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Kent County getting new trail that will improve walkability, connections

Megan Pauly
Delaware Public Media

Delaware’s 2013 to 2018 comprehensive outdoor recreation plan says the state is trying to expand and connect existing trails to create a more walkable environment. Kent County is set to get a new trail in the end of October.

The trail is called the Kesselring Loop Project Trail. It’s a mile-long loop that will go around the Kent County Recreation Center in Dover. 

It will be the fourth loop trail in Kent County. Jeremy Shepard, the county’s director of community services, said the aim is to help get people on their feet and outside.


“It provides for a safe place for people to walk. I think that’s what people generally want. They’re not comfortable walking on the streets or sidewalks,” Shepard said.


Every three years, officials re-evaluate the Delaware State Comprehensive Outdoors Recreation Plan plan. Shephard said the no. 1 thing people want are trails. 

According to the 2009-2011 plan, the state surveyed residents about which outdoor activities they’ll participate in over a one-year period. Eighty-five percent said they will participate in walking or jogging. The state’s network of trails allows them to do that.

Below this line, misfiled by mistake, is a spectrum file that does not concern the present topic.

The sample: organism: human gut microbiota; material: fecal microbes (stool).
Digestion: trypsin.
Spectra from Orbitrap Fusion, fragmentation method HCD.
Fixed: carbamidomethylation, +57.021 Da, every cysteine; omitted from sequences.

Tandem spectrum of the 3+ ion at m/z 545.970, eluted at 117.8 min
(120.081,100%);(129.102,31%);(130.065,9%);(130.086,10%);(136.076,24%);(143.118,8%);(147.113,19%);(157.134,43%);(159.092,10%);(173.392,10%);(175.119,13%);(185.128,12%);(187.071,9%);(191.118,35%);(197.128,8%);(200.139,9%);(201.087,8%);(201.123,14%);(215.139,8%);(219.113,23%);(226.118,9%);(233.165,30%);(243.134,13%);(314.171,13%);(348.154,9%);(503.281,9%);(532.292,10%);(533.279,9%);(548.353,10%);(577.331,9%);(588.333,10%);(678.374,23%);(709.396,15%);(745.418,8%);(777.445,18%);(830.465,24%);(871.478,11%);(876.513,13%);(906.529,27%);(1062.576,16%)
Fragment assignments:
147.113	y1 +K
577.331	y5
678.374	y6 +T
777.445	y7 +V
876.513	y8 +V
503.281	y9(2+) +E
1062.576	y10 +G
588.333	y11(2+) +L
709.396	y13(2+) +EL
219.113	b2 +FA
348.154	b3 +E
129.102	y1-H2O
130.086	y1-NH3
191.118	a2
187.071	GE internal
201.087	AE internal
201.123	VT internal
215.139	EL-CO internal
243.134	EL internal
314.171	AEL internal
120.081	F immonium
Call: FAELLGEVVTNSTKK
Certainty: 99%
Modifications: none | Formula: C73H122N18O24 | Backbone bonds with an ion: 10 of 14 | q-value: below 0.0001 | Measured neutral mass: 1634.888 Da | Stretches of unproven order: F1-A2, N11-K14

“We’re excited to provide these for residents of Kent County- we know they’re wanted and needed and we want them to continue to come to us and say ‘hey we need more’,” Shephard said. 


In 2010, the county purchased the 53-acre parcel from the Kesselring family. Two years later, they formed a partnership with the Boys and Girls Club to build an indoor facility on the site and turn the rest into future parkland. 


After this project is complete, county officials hope to build a wetland bridge to connect it to the Brecknock Nature Trail in Camden. 


Eventually, they’d like to connect it to the POW-MIA parkway so residents can walk from the recreation center to Rt. 13. Kent County Levy Court commissioner Eric Buckson said this will be a key connection for the Dover-Camden-Wyoming area, and for the whole county.


“If you look at what the state’s goals are in referencing their new transportation sector, if you combine it with that and start to connect trails in the other end of Dover, you can see how it’s going to help create what we’re looking for — safe walkways, a safe passage, hopefully not just in that area, but throughout Kent County.”


Shepard said the loop trail cost about $50,000, including the cost of materials and labor. 


The county plans to construct it in October and have it ready for the public Oct. 31.